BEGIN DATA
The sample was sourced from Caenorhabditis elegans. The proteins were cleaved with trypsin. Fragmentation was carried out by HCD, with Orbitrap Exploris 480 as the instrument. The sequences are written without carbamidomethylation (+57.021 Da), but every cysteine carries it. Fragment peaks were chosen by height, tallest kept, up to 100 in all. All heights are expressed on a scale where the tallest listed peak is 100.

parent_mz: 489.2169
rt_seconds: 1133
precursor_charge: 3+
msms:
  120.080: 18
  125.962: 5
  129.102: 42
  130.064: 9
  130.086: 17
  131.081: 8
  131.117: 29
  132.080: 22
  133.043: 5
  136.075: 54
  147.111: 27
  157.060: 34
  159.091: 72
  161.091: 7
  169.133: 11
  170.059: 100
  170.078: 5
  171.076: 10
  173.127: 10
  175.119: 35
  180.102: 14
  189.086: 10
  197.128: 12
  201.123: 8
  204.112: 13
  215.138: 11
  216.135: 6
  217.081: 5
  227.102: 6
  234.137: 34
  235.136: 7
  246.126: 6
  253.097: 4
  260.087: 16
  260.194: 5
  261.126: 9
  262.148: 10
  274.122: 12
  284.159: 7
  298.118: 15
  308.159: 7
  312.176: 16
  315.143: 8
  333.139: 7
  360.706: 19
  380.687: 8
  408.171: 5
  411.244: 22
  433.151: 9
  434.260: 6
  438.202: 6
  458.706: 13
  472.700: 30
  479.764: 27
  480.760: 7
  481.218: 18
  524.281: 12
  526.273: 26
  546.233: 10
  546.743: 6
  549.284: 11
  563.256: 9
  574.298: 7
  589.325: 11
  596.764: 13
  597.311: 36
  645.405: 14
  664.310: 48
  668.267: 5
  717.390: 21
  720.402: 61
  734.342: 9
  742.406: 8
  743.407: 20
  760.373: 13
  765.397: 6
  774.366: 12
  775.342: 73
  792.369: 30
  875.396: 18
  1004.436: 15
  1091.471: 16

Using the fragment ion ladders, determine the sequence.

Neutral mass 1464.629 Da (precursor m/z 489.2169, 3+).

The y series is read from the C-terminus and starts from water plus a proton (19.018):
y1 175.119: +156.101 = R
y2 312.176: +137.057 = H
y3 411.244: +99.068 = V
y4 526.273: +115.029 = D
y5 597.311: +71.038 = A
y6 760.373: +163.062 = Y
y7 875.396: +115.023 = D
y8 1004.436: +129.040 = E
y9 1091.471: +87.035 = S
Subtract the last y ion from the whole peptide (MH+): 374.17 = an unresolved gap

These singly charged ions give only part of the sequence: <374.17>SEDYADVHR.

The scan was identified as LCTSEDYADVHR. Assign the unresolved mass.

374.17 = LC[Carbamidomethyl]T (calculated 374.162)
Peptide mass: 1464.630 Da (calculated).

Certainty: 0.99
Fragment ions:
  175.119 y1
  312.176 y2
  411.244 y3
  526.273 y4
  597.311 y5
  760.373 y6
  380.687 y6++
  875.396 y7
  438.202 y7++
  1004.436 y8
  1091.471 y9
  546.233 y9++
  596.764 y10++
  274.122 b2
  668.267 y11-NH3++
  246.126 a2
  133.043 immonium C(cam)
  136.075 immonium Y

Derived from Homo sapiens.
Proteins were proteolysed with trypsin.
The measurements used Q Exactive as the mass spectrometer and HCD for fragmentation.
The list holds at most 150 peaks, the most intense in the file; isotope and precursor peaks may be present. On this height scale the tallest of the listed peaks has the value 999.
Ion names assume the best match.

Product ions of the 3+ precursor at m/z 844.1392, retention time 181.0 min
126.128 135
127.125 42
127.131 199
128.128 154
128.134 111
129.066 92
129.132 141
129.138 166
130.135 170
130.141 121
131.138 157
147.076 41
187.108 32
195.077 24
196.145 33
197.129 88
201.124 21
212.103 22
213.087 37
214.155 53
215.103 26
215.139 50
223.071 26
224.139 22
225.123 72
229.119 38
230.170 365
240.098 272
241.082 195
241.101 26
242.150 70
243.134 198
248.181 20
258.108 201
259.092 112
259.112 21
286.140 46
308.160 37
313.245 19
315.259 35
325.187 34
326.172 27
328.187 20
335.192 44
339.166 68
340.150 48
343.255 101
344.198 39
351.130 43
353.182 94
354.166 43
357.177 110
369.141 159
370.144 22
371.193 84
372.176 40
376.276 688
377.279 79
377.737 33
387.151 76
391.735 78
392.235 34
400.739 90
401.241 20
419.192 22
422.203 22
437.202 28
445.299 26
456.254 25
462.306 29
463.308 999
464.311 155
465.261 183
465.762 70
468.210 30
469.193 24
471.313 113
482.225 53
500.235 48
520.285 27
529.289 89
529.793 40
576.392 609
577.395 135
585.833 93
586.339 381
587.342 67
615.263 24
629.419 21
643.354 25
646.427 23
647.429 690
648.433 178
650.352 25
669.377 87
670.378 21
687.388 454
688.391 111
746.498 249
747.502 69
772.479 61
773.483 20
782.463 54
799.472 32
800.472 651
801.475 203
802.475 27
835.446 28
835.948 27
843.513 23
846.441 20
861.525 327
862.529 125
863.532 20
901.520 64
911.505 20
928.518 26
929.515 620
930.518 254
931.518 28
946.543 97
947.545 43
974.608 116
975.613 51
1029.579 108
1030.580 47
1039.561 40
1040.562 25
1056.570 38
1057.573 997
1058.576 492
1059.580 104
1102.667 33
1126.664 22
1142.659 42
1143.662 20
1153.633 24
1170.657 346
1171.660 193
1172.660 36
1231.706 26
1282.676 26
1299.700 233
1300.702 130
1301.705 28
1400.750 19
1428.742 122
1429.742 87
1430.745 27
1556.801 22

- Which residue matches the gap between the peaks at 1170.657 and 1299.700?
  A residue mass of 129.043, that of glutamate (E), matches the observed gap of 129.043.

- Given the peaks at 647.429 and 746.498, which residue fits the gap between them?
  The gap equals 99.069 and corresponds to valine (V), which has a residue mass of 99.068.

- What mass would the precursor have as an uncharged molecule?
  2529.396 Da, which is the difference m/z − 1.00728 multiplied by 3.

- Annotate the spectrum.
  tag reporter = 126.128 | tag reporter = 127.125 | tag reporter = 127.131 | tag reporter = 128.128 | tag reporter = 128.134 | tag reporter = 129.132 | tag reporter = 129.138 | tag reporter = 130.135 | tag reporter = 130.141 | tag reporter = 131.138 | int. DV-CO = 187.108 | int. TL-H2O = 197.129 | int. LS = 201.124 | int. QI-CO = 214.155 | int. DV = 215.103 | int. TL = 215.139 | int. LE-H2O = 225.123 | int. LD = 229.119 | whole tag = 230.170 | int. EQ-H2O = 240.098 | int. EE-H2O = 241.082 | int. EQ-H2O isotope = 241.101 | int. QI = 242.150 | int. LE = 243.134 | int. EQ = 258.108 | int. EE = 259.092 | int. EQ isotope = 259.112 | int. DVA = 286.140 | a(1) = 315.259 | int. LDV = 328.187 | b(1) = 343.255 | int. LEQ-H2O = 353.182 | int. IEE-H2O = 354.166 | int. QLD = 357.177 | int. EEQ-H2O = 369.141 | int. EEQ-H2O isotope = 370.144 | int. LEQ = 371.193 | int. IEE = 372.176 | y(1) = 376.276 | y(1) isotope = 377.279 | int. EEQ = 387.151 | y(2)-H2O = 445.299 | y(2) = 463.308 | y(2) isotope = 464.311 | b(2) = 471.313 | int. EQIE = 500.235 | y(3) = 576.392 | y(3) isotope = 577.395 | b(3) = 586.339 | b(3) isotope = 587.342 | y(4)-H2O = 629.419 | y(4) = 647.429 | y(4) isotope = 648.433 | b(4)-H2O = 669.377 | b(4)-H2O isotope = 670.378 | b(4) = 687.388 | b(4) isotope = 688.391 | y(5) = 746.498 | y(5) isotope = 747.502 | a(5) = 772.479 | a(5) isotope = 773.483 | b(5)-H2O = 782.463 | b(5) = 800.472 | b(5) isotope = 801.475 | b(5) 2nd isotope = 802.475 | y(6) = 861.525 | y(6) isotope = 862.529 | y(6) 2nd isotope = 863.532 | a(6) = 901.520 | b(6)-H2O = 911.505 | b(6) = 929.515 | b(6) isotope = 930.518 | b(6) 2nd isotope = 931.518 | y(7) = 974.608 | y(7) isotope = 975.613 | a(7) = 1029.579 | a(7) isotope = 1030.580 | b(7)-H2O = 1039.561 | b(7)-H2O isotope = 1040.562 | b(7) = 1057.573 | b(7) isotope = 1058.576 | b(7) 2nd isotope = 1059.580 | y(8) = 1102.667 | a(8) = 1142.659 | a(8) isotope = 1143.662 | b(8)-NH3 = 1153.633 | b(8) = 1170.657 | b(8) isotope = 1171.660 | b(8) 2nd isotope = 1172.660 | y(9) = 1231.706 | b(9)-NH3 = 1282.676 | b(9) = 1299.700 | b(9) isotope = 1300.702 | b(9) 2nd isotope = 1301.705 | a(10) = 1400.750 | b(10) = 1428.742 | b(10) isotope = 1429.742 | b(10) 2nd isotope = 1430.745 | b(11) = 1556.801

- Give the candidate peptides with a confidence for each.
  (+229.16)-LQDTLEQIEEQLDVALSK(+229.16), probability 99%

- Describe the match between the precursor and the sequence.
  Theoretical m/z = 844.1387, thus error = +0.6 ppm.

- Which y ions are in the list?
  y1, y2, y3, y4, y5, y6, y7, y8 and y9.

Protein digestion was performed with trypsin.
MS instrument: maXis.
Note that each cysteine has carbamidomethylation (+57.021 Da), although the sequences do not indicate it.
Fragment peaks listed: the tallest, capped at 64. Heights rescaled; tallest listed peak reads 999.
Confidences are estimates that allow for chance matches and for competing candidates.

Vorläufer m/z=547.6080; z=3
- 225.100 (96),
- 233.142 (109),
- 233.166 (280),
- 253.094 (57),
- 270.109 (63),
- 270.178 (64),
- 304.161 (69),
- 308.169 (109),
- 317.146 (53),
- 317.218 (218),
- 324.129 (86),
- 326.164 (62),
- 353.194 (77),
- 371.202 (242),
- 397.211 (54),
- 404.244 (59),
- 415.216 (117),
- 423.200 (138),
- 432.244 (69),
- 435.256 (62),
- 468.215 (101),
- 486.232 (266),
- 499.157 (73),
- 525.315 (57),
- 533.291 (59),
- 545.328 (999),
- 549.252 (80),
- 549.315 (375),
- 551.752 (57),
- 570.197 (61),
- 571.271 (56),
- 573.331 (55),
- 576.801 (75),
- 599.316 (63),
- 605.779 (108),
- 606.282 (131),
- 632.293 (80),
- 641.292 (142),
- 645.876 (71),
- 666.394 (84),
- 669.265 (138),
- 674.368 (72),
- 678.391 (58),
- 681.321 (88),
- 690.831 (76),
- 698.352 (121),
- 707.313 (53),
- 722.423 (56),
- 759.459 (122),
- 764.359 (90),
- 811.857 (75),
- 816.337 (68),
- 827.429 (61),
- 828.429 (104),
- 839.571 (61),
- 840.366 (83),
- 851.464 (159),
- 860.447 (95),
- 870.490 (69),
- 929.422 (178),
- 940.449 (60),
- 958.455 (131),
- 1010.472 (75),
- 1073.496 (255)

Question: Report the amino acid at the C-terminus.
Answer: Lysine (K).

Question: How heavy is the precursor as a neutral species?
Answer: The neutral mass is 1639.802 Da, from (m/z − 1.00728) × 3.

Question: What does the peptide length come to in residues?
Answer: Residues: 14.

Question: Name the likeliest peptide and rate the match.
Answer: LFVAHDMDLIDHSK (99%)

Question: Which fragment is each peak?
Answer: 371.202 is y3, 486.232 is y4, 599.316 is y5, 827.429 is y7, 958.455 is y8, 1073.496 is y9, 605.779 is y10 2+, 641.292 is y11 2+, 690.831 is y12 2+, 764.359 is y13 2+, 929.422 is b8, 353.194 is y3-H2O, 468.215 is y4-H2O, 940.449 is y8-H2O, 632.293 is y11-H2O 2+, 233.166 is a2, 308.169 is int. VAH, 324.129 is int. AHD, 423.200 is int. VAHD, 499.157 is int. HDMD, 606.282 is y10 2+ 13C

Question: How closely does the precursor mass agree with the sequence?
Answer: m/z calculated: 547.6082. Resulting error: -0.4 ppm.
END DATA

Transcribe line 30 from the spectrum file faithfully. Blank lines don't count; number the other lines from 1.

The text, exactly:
  204.112: 13